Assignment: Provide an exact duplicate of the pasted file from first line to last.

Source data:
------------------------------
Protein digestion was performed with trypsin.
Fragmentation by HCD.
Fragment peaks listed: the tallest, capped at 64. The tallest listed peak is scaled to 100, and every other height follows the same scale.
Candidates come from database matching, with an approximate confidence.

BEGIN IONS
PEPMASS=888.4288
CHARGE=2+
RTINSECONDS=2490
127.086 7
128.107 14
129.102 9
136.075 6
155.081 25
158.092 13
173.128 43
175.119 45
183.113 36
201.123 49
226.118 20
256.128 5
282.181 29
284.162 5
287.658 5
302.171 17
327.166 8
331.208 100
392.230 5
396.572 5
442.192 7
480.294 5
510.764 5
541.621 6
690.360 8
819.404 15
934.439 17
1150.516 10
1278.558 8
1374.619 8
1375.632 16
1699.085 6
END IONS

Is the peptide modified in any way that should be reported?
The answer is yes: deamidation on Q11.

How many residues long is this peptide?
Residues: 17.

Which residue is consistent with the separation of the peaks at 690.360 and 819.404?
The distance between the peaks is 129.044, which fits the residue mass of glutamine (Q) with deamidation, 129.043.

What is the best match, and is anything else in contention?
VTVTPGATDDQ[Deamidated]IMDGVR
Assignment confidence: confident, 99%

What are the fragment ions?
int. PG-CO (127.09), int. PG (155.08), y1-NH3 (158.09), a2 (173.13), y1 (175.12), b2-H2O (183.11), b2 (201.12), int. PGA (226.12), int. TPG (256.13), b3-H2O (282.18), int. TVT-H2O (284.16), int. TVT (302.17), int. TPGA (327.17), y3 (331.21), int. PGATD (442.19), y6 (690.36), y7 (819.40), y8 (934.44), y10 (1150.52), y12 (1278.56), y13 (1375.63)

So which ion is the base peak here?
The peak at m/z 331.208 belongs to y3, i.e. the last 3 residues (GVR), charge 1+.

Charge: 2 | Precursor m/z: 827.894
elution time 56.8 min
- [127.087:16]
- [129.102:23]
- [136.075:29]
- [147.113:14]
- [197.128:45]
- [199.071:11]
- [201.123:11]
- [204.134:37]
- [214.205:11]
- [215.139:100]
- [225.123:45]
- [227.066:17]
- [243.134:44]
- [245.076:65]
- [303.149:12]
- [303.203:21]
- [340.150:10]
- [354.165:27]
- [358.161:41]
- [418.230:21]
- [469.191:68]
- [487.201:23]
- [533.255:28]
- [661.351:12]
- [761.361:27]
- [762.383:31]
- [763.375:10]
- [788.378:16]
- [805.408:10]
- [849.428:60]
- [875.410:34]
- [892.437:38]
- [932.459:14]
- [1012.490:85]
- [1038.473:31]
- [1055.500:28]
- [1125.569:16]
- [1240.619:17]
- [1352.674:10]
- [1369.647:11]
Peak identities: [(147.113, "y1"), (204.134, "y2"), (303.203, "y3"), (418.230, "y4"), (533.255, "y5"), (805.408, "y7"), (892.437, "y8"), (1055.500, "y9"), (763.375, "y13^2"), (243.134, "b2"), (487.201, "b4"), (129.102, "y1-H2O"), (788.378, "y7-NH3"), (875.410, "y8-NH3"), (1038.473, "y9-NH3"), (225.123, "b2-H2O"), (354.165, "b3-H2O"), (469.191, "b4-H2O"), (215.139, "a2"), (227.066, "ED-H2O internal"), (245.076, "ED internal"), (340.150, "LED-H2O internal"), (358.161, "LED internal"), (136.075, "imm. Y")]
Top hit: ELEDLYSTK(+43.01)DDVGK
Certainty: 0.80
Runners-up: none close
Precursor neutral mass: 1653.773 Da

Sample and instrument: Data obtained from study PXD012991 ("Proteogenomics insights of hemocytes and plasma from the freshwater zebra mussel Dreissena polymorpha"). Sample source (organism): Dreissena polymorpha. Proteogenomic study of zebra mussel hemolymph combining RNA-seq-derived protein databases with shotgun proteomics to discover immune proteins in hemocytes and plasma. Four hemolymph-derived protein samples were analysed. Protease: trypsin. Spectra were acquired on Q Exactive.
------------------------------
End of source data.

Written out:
Protein digestion was performed with trypsin.
Fragmentation by HCD.
Fragment peaks listed: the tallest, capped at 64. The tallest listed peak is scaled to 100, and every other height follows the same scale.
Candidates come from database matching, with an approximate confidence.

BEGIN IONS
PEPMASS=888.4288
CHARGE=2+
RTINSECONDS=2490
127.086 7
128.107 14
129.102 9
136.075 6
155.081 25
158.092 13
173.128 43
175.119 45
183.113 36
201.123 49
226.118 20
256.128 5
282.181 29
284.162 5
287.658 5
302.171 17
327.166 8
331.208 100
392.230 5
396.572 5
442.192 7
480.294 5
510.764 5
541.621 6
690.360 8
819.404 15
934.439 17
1150.516 10
1278.558 8
1374.619 8
1375.632 16
1699.085 6
END IONS

Is the peptide modified in any way that should be reported?
The answer is yes: deamidation on Q11.

How many residues long is this peptide?
Residues: 17.

Which residue is consistent with the separation of the peaks at 690.360 and 819.404?
The distance between the peaks is 129.044, which fits the residue mass of glutamine (Q) with deamidation, 129.043.

What is the best match, and is anything else in contention?
VTVTPGATDDQ[Deamidated]IMDGVR
Assignment confidence: confident, 99%

What are the fragment ions?
int. PG-CO (127.09), int. PG (155.08), y1-NH3 (158.09), a2 (173.13), y1 (175.12), b2-H2O (183.11), b2 (201.12), int. PGA (226.12), int. TPG (256.13), b3-H2O (282.18), int. TVT-H2O (284.16), int. TVT (302.17), int. TPGA (327.17), y3 (331.21), int. PGATD (442.19), y6 (690.36), y7 (819.40), y8 (934.44), y10 (1150.52), y12 (1278.56), y13 (1375.63)

So which ion is the base peak here?
The peak at m/z 331.208 belongs to y3, i.e. the last 3 residues (GVR), charge 1+.

Charge: 2 | Precursor m/z: 827.894
elution time 56.8 min
- [127.087:16]
- [129.102:23]
- [136.075:29]
- [147.113:14]
- [197.128:45]
- [199.071:11]
- [201.123:11]
- [204.134:37]
- [214.205:11]
- [215.139:100]
- [225.123:45]
- [227.066:17]
- [243.134:44]
- [245.076:65]
- [303.149:12]
- [303.203:21]
- [340.150:10]
- [354.165:27]
- [358.161:41]
- [418.230:21]
- [469.191:68]
- [487.201:23]
- [533.255:28]
- [661.351:12]
- [761.361:27]
- [762.383:31]
- [763.375:10]
- [788.378:16]
- [805.408:10]
- [849.428:60]
- [875.410:34]
- [892.437:38]
- [932.459:14]
- [1012.490:85]
- [1038.473:31]
- [1055.500:28]
- [1125.569:16]
- [1240.619:17]
- [1352.674:10]
- [1369.647:11]
Peak identities: [(147.113, "y1"), (204.134, "y2"), (303.203, "y3"), (418.230, "y4"), (533.255, "y5"), (805.408, "y7"), (892.437, "y8"), (1055.500, "y9"), (763.375, "y13^2"), (243.134, "b2"), (487.201, "b4"), (129.102, "y1-H2O"), (788.378, "y7-NH3"), (875.410, "y8-NH3"), (1038.473, "y9-NH3"), (225.123, "b2-H2O"), (354.165, "b3-H2O"), (469.191, "b4-H2O"), (215.139, "a2"), (227.066, "ED-H2O internal"), (245.076, "ED internal"), (340.150, "LED-H2O internal"), (358.161, "LED internal"), (136.075, "imm. Y")]
Top hit: ELEDLYSTK(+43.01)DDVGK
Certainty: 0.80
Runners-up: none close
Precursor neutral mass: 1653.773 Da

Sample and instrument: Data obtained from study PXD012991 ("Proteogenomics insights of hemocytes and plasma from the freshwater zebra mussel Dreissena polymorpha"). Sample source (organism): Dreissena polymorpha. Proteogenomic study of zebra mussel hemolymph combining RNA-seq-derived protein databases with shotgun proteomics to discover immune proteins in hemocytes and plasma. Four hemolymph-derived protein samples were analysed. Protease: trypsin. Spectra were acquired on Q Exactive.